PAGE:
What Illnesses Accompany Bipolar Disorder?


Many disorders mask themselves within the confines of more obvious symptoms. A person suffering from depression can try to cope with substance abuse, which in turn can trigger or prolong the symptoms of the original disorder. This is true for those suffering from bipolar disorder, or manic-depressive illness. Where does this illness begin and ADHD or PTSD begin? Which disorders commonly accompany bipolar disorder and where can you get help or find the resources when you or a loved one suffer?

Illnesses that can accompany the symptoms of manic-depressive illness include:

  • Depression (when in that part of the cycle)
  • Attention-deficit hyperactivity disorder (ADHD)
  • Oppositional-defiant disorder (ODD)
  • Conduct disorder (CD)
  • Pervasive developmental disorder (PDD)
  • Generalized anxiety disorder (GAD)
  • Panic disorder
  • Obsessive-compulsive disorder (OCD)
  • Tourette’s syndrome (TS)
  • Seizure disorders
  • Substance abuse
  • Post Traumatic Stress Disorder (PTSD)
  • Thyroid Disease
  • Eating Disorders
  • Migraine Headaches
  • Heart Disease
  • Diabetes
  • Obesity

Finding Support

When you suffer from bipolar disorder you must seek help. Usually, the first people to turn to are your family, friends, loved ones, your family doctor and medical professionals. It’s challenging to admit that you have a disorder, but this is key to successful diagnosis and treatment. Being a caregiver is also a daunting task, but helping a loved one is part of helping them survive. Obviously, there will be times when you also need the help and support of peers.


There are resources available to help you cope and keep to your routine: Support groups (in person and online); forums where you can safely discuss your symptoms and illness and get help from others suffering from the same disorder; caregiver support groups to help family members and friends. You can check your local directory to find community mental health centers, programs at universities or medical schools, social agencies, outpatient clinics, private facilities or recommended psychiatrists, psychologists and mental health counselors. If you can’t find any support groups in your general vicinity, you may be more comfortable joining online support groups, including:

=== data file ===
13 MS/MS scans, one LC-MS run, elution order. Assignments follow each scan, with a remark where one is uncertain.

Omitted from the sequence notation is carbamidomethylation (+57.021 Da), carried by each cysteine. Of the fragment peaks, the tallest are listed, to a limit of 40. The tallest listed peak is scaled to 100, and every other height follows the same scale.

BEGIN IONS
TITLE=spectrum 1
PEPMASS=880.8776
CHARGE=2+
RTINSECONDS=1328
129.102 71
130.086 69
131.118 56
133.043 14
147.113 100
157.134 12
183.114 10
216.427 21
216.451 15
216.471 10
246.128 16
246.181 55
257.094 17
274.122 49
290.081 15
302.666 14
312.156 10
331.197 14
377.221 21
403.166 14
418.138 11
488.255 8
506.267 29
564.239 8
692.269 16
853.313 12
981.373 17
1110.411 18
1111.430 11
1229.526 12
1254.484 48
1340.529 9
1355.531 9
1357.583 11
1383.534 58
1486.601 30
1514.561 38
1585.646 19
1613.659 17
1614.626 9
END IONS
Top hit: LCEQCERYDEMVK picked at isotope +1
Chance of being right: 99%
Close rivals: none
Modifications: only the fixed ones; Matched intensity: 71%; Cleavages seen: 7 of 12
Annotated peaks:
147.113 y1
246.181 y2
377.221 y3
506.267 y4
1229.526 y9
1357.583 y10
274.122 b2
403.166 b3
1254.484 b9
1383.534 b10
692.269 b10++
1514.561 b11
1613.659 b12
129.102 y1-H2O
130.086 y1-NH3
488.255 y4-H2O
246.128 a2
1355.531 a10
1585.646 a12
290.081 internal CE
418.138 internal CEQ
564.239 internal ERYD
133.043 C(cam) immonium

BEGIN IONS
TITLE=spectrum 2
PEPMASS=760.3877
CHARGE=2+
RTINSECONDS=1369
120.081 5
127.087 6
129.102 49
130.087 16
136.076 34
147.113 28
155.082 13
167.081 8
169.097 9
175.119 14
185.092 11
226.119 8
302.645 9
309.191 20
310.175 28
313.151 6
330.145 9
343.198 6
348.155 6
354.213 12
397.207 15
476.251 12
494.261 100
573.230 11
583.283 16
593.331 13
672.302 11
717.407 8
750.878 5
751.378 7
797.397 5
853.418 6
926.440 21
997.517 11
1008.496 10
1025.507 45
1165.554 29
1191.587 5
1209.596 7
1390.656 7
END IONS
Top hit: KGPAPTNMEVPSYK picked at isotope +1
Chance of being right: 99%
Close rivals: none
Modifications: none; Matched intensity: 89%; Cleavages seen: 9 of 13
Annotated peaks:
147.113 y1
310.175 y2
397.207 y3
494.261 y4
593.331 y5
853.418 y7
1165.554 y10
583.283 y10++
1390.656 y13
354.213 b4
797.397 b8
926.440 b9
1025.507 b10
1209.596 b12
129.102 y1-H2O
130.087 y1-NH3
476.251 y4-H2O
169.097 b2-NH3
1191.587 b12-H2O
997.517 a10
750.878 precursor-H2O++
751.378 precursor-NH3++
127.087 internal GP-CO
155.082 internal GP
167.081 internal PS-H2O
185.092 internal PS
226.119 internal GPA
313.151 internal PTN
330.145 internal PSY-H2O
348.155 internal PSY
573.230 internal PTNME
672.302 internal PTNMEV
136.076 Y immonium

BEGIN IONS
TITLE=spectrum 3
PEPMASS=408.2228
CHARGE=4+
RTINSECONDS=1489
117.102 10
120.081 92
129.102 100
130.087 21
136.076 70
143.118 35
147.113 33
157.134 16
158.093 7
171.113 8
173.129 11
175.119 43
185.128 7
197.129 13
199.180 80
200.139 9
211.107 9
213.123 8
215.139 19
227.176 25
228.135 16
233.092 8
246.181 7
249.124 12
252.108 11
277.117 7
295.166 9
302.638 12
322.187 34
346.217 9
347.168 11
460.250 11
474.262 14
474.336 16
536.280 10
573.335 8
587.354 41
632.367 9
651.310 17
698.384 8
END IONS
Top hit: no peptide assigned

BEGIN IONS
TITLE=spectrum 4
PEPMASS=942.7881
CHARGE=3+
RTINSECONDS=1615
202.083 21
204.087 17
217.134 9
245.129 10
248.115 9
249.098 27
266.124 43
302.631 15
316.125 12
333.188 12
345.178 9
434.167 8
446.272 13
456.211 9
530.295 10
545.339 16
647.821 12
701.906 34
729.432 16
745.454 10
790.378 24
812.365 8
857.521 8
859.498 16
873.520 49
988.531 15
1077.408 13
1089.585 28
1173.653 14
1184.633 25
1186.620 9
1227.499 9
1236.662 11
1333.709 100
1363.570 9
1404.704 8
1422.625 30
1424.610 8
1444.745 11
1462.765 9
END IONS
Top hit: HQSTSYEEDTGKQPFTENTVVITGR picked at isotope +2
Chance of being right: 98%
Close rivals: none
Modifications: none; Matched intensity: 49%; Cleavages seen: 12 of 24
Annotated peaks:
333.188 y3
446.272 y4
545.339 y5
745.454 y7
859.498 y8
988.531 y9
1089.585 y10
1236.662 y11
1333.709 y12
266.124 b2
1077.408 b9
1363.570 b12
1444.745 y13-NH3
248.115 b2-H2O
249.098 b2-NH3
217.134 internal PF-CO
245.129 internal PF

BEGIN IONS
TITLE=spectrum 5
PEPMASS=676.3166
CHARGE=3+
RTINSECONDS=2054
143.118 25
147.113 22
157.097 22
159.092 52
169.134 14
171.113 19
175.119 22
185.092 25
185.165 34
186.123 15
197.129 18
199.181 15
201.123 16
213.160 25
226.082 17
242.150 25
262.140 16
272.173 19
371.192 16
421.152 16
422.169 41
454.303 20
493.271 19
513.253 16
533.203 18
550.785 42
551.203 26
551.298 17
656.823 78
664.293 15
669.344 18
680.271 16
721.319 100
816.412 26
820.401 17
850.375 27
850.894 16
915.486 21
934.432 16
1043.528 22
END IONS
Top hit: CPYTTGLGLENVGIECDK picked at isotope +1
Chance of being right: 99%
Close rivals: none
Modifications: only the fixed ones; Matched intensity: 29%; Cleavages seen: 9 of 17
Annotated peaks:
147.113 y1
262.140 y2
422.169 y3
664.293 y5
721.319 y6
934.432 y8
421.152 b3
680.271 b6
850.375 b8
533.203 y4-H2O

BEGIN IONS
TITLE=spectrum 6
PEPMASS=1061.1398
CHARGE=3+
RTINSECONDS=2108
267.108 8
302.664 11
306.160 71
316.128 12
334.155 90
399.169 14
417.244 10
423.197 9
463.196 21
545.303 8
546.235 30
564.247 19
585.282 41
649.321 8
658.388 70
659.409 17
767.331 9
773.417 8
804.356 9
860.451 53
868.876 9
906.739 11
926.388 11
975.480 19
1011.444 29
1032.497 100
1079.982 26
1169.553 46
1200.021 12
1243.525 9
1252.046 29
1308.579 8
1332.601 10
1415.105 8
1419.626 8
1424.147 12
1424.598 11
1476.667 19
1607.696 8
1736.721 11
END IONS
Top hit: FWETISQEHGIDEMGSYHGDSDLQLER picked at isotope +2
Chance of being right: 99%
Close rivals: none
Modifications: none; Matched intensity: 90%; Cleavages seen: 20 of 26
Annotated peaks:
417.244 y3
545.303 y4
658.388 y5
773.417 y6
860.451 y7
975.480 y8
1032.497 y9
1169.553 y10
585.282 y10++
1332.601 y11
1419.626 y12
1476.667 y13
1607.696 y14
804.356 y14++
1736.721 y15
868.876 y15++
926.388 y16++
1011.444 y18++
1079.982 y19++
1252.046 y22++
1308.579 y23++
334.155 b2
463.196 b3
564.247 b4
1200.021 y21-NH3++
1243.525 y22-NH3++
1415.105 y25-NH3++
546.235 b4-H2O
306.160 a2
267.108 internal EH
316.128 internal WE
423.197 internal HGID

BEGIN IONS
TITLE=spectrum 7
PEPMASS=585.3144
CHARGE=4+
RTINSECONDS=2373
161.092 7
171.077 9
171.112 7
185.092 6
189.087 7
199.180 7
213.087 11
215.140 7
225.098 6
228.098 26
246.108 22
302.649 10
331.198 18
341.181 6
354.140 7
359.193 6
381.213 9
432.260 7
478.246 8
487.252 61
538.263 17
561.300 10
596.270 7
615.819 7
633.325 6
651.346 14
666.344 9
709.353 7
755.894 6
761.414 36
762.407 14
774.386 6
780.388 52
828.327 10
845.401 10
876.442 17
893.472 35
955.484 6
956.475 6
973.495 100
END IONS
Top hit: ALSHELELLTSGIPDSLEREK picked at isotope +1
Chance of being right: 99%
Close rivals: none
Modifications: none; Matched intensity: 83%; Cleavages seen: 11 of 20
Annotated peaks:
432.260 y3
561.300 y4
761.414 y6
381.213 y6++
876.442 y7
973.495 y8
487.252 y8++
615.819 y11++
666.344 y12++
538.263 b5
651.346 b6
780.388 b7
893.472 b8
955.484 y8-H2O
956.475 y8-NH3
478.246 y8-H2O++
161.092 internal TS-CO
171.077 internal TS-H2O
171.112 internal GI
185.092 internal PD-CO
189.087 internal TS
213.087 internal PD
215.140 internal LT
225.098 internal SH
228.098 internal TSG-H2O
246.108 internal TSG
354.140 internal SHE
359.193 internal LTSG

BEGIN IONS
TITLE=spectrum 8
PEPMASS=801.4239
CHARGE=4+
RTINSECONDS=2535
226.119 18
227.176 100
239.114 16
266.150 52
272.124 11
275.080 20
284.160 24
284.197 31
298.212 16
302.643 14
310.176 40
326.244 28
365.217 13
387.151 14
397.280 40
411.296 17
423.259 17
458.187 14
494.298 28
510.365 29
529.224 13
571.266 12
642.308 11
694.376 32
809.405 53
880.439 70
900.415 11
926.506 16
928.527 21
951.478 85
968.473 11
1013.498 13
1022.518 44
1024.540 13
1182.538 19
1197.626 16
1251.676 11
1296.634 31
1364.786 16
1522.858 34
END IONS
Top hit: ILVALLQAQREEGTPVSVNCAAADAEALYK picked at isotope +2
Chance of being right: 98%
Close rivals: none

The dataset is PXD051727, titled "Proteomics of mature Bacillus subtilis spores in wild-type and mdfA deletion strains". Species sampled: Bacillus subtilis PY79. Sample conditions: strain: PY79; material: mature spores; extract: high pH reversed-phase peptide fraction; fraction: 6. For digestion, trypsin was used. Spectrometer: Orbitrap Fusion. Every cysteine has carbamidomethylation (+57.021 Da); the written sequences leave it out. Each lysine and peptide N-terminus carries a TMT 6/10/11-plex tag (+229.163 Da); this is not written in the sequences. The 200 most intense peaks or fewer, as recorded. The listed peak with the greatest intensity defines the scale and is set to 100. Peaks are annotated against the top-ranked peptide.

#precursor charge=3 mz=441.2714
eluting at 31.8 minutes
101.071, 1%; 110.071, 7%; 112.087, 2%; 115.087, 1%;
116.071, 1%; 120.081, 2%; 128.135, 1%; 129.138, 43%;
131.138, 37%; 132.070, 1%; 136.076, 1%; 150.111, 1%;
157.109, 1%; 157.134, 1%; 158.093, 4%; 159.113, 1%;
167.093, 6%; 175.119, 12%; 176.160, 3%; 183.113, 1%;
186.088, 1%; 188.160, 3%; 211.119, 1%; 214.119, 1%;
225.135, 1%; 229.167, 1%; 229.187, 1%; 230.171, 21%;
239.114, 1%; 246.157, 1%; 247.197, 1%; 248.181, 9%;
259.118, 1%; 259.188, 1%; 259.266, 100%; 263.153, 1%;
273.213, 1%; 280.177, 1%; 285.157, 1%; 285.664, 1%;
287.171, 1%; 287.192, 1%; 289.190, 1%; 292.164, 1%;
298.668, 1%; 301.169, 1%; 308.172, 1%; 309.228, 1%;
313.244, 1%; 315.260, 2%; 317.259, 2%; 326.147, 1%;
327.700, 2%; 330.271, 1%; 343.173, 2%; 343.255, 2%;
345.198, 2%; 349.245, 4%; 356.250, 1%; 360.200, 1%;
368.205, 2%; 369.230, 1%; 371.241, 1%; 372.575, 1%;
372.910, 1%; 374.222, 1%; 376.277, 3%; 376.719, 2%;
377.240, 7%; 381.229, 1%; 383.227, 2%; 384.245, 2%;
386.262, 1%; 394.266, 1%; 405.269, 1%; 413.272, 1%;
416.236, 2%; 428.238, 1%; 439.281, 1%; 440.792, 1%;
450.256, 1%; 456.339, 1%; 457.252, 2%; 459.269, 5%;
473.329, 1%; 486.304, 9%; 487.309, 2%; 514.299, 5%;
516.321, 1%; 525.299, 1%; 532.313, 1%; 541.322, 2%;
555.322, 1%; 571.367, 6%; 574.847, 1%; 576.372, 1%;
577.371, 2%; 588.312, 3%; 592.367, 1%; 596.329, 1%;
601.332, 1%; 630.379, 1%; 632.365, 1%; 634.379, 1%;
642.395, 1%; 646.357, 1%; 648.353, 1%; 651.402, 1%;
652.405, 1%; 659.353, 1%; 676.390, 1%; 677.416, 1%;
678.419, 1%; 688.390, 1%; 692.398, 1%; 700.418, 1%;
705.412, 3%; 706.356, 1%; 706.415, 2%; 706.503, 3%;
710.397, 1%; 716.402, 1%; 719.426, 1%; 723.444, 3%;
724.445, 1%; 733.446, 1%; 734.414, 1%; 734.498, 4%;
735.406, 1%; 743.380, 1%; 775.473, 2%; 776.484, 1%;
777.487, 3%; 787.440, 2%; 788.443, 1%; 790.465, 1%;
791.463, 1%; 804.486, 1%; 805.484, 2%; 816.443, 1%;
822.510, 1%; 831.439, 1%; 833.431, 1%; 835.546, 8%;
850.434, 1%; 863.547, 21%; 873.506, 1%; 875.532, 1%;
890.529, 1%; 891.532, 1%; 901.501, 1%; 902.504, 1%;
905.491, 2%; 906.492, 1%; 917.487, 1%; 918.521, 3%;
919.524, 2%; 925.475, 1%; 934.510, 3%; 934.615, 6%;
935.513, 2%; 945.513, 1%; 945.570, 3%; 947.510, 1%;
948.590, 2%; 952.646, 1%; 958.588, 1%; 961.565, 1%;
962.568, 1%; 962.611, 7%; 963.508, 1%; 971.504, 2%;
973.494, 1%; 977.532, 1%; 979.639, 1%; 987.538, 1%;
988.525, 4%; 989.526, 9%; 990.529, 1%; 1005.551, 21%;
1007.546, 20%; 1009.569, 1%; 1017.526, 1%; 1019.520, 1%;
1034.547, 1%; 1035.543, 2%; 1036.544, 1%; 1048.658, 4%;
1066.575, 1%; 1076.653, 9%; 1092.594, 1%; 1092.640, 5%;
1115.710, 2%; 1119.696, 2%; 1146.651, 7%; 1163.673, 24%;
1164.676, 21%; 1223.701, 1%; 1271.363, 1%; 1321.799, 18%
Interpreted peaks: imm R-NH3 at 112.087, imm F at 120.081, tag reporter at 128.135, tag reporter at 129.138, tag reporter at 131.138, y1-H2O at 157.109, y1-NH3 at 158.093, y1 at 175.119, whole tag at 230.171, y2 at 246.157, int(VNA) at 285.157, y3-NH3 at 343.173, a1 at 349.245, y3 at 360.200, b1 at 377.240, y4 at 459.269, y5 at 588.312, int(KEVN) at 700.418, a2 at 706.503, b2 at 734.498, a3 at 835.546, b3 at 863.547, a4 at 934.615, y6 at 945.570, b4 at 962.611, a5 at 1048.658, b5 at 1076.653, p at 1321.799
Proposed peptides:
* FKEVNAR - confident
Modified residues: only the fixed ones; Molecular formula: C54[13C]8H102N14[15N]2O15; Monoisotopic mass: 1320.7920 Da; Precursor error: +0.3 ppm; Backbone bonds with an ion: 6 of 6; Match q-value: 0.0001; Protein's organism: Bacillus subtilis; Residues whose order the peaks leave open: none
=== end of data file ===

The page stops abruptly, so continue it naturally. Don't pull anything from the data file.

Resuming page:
Depression and Bipolar Support Alliance: This group recognizes that depression and bipolar disorders can isolate you. The DBSA support groups, including The Balanced Mind Parent Network, can help a person suffering from these disorders and parents supporting them connect with others who are going through the same problems, in a network of caring and sharing individuals.

PsychCentral Bipolar Support Groups: Psych Central’s bipolar support group is private and secure, operating since 1999 to help sufferes read the experiences of others with this disorder and, if you wish, to share your own experiences. They offer support to those suffering from bipolar disorder and their care-givers. Membership is free and this community is overseen by dedicated individuals that keep the forum safe. 

Bipolar Support Friends: If you have been diagnosed with bipolar disorders and you want to not only receive, but give support to fellow members, this is the right support group for you. BSF wants to help you make positive life changes, and members are encouraged to speak their minds openly, but with respect for others. All members must be living with bipolar disorder and must be over the age of 18 years.

Mixed Nuts: This is a depression chat forum with a chat room and information regarding all forms or depression, including bipolar disorder. Depression can be devastating and affect your life and that of others around you, but Mixed Nuts also invites you to use humor as a means to cope while educating you about this disorder. 

Mood Garden Forums: Here you can find information, coping skills and support for those dealing with mood disorders. There is a wealth of knowledge contained within their pages, and many folks willing to help you if you suffer from depression or bipolar disorder.